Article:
Brad Templeton Home
How I supported the Electronic Frontier Foundation and changed the world.
The EFF urgently needs your support now. Don't just read this -- join or donate today.
After selling my company, ClariNet Communications Corp. to Individual Inc., I looked forward to a bit more free time once freed of the CEO's seat. One of the things I've done is to become chairman of the Electronic Frontier Foundation (EFF), and contribute money to it. I want to tell you why in the hope that it might convince you that, if you have money or time you intend to apply towards the promotion of goals and causes, the EFF presents an opportunity to be carefully considered.
I want it to be your decision to do this. I've always found that when I make any donation, the worst thing is to be told that it's your duty or made to think it was somebody else's idea. Giving finds its best joy when you know the giving originates inside yourself. There are loads of worthy causes and charities to help. If, like me, you now feel you have exceeded the amount of wealth or income required for your personal desires and needs, you may even be looking for something to do that will meet goals outside of yourself.
So why the EFF?
I've been supporting it in a minor way for many years, joining early on and making small contributions of news services and money. It's been doing very good work, and you should examine the resumé of that work on the EFF web site. It's my firm belief that there is no greater catalyst for the success of a society than liberty. History tells that story again and again around the world. As new aspects of society -- and whole new societies -- are built online, the EFF's mission is to protect that liberty. The payoff, if it succeeds, is tremendous. A huge (but calculable) increase in economic prosperity and an incalculable dividend of personal freedom.
I don't like hyperbole, but most people seem to agree that the dawn of the digital age is one of the unique junctures in history. One of those rare events that few generations get to see. Knowing we are present at the dawn of something provides not just exciting times, but an astounding opportunity. A little leverage today multiplies out a great deal in the future.
It's like being an early stage investor in the business world. You want to get in on the ground floor, and leverage a relatively small investment into a big social success.
If you want to change the world for the better, the EFF has been created at the exact right time in history and is working on the exact right pressure points to make those changes. I don't think there are many other places out there where a donor can have such a strong and far reaching effect. Go to the EFF home page to see our missions and our recent activities. Even if your wealth is on an "S" curve that tells you to wait until you donate, the EFF's curve may be even better.
What sort of effect? In 1997, I got a taste. I joined with with the EFF, the ACLU and 18 others as a plaintiff in a lawsuit to get the Communications Decency Act, a U.S. law regulating internet publishing, declared unconstitutional. It was a famous case, and as you probably know, we won with a unanimous decision in the supreme court.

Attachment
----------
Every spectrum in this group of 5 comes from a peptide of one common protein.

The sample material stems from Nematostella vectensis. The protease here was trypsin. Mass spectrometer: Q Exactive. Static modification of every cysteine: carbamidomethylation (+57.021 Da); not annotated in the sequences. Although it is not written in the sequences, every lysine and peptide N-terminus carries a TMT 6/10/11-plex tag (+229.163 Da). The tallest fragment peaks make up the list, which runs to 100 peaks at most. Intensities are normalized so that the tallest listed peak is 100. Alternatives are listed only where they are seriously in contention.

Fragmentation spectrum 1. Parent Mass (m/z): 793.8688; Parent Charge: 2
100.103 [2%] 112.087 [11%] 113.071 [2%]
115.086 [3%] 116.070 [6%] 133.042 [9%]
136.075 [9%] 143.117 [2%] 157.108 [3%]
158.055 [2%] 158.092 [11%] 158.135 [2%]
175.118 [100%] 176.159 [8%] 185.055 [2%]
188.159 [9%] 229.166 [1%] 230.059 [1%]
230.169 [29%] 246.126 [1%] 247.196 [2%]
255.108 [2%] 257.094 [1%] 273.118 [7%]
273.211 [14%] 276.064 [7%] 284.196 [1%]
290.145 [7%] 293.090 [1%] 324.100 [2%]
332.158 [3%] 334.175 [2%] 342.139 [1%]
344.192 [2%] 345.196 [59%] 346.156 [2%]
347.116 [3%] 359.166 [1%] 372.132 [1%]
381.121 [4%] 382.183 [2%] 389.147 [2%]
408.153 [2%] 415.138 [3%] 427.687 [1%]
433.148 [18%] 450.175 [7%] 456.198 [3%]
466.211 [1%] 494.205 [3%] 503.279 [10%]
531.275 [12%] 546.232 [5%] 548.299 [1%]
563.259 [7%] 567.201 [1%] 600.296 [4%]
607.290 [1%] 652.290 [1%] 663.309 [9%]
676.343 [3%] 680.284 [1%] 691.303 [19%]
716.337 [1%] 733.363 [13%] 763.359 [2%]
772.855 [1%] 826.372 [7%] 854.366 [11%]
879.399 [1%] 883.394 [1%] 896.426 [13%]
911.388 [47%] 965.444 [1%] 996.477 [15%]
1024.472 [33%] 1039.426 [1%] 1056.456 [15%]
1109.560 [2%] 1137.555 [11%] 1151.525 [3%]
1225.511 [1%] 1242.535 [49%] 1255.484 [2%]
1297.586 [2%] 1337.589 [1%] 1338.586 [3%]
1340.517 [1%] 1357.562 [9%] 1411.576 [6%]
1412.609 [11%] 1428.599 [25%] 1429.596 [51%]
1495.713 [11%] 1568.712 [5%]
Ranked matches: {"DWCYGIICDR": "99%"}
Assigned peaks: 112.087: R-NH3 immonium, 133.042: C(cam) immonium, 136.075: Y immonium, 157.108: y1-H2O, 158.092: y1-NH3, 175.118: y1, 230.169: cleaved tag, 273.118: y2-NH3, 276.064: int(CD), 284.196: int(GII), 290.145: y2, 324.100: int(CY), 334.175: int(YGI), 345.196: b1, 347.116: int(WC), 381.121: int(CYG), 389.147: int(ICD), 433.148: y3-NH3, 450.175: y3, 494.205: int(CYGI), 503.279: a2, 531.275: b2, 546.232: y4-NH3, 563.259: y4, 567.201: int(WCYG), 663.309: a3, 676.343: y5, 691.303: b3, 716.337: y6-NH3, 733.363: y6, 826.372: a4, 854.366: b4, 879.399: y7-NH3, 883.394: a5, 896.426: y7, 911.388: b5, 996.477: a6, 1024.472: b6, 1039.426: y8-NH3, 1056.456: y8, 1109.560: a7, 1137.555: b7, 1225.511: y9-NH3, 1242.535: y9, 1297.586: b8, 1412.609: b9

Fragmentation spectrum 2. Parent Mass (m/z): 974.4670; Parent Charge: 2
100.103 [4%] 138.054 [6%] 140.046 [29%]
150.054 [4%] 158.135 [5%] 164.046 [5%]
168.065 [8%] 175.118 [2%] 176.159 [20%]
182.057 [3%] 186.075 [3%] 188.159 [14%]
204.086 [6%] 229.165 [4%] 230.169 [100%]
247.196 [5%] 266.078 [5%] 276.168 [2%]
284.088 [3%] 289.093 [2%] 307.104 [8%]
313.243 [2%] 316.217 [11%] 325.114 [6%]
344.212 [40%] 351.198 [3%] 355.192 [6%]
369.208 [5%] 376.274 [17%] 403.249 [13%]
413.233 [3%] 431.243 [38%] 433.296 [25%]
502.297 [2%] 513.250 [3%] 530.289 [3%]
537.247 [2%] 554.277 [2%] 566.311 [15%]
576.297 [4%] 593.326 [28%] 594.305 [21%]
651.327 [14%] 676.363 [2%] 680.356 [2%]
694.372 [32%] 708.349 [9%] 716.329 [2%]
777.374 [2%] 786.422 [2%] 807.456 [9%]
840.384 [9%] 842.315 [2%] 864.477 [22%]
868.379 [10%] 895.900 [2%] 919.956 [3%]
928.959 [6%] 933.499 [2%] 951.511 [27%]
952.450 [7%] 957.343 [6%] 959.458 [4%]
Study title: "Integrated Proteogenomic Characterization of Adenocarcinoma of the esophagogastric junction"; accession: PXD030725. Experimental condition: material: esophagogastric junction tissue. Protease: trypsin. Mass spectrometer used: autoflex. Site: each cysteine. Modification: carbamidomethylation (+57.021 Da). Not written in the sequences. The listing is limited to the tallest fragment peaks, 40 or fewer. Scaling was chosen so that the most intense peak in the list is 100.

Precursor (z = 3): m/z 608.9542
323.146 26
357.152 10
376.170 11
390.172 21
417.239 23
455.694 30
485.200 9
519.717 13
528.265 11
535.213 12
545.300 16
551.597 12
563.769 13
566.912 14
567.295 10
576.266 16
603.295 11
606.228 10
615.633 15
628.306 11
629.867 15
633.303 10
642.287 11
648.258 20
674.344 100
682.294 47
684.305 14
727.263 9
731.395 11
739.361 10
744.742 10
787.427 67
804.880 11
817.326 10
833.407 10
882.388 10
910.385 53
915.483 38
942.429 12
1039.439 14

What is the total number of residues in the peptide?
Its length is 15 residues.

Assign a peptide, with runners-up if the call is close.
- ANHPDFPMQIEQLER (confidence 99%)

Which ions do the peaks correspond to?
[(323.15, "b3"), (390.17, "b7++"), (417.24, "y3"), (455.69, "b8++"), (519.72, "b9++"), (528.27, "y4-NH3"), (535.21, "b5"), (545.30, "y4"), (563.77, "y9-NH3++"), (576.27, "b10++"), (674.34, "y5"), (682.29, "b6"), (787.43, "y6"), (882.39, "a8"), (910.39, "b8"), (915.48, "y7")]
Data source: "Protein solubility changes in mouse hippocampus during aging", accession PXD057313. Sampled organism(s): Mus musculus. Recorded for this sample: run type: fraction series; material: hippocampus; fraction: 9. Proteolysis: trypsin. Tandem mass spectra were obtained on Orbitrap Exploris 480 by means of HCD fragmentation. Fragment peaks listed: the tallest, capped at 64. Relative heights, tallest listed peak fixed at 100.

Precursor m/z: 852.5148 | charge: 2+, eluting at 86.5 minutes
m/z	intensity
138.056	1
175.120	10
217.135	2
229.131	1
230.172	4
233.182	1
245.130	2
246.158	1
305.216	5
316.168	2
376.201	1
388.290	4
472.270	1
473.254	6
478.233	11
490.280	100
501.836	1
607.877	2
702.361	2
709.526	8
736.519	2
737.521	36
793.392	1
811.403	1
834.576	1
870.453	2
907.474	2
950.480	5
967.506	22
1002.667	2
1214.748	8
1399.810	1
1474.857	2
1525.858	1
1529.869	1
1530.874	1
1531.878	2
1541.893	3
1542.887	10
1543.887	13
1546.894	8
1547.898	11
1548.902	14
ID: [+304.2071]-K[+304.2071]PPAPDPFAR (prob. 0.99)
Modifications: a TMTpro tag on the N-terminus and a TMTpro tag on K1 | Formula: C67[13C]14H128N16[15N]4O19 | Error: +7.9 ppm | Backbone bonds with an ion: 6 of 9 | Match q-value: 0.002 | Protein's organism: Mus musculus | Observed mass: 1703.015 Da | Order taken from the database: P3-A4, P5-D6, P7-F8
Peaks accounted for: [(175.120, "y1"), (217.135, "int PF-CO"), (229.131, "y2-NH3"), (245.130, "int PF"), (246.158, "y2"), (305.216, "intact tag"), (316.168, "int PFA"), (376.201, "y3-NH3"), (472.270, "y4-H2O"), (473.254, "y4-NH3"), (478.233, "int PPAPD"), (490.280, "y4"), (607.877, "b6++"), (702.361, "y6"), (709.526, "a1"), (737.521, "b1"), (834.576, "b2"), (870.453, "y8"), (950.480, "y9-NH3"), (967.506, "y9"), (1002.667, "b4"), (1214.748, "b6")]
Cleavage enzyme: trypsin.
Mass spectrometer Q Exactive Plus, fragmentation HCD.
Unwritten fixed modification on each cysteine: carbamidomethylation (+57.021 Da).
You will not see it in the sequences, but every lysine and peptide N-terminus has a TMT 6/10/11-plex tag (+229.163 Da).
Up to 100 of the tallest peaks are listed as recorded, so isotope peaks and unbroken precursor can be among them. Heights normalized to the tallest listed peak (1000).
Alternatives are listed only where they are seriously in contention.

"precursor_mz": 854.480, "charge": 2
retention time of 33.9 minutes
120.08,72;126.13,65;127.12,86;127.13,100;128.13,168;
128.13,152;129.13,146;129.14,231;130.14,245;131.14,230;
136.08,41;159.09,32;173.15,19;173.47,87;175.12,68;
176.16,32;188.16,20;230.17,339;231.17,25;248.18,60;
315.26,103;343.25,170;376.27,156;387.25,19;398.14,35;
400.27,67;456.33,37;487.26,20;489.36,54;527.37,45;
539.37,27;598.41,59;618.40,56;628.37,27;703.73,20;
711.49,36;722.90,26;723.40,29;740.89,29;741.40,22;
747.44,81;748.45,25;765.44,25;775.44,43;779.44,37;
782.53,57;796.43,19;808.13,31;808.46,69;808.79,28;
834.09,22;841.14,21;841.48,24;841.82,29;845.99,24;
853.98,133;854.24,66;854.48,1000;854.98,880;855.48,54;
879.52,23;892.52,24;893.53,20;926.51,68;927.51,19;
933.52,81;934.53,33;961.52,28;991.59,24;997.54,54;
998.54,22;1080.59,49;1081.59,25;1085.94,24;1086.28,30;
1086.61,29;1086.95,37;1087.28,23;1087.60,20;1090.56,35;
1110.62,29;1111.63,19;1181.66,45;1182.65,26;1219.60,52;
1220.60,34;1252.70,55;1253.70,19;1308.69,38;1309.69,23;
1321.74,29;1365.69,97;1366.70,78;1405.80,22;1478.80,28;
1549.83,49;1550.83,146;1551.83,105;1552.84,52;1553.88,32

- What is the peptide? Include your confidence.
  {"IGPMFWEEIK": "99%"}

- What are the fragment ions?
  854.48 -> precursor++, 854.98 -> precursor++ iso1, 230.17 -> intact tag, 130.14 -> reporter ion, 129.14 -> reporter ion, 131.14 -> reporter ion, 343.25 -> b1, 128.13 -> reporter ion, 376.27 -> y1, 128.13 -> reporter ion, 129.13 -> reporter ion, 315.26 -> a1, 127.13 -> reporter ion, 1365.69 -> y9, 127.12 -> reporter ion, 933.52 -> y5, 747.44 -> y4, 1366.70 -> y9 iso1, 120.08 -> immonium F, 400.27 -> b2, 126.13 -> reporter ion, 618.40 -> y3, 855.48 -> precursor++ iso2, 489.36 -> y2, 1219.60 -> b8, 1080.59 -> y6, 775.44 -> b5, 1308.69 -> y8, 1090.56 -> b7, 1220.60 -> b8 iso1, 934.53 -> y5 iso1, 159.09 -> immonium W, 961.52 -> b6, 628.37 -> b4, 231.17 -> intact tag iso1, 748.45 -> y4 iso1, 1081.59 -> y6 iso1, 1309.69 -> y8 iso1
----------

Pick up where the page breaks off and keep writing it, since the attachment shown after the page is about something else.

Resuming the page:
The legislature was attempting to say that the online press were not the press mentioned in the "freedom of the press" protected in the U.S. bill of rights. That things legal in print would be illegal online. I helped, in my small way, to get the court to tell them no, and to put a stake in the ground protecting the online press into the indefinite future. Other countries paid attention. I helped change the world -- by giving support in just the right place at just the right time.
It's quite a feeling. And the EFF can be the conduit that allows you to help change the world too, if you believe in our agenda of protecting liberty and privacy in the digital age.
Now you may not have thought of helping the EFF because you thought it was well funded by Mitch Kapor, the man who was one of its primary founders after gaining his own wealth building Lotus Development. Mitch contributed enormously, but today he has moved onto other things. The ball he helped pick up is available for others to carry. Because of the decision -- spurred on by the views of the membership -- to not act as a Washington lobby group accepting donations for specific corporate political goals, the EFF also no longer solicits the support of the companies such as the telcos who were pleased it was fighting encryption-backdoor requirements the FBI wanted to place on them. That cuts the budget a lot.
The EFF's primary cost is the staff, who because they work much harder than their salaries would warrant, are themselves all donors. This staff works to get the message out and organize the fight for digital liberty, and our on-staff attorneys make the difference in court and legislative battles on all fronts.
I hope that when you're examining what you want to do with your own resources, that you will give the EFF high consideration. You will choose how much you want to donate for both compassionate causes and causes of social change. If you want us, we're here.
Visit the EFF web site and if this appeals to you, I hope you will join and offer your support.
Note: If you do donate to the EFF, be sure to make your donation by giving shares of appreciated stock, such as founder's stock or stock received by options -- or any stock that has gone up a lot and has been held for a year. If you do you get a double tax deduction. You get to deduct the full value of the stock from your income, and you don't have to pay the capital gains tax you would have paid if you sell it.